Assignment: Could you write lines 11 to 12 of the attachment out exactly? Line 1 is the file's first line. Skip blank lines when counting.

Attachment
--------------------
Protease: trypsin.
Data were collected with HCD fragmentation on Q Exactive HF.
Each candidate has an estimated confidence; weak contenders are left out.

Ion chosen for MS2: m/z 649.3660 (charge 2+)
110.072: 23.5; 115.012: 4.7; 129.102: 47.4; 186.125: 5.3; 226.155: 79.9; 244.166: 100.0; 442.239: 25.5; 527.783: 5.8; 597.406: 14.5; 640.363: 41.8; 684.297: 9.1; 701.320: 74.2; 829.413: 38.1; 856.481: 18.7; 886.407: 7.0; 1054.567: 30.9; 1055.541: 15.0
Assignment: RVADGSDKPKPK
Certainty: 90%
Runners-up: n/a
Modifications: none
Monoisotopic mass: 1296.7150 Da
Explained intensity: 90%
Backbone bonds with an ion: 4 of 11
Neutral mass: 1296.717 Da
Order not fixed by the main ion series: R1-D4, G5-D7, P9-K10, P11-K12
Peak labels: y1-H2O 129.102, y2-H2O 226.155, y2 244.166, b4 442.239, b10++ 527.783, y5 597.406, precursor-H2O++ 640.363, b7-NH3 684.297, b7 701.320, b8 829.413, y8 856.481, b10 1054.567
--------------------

Explained intensity: 90%
Backbone bonds with an ion: 4 of 11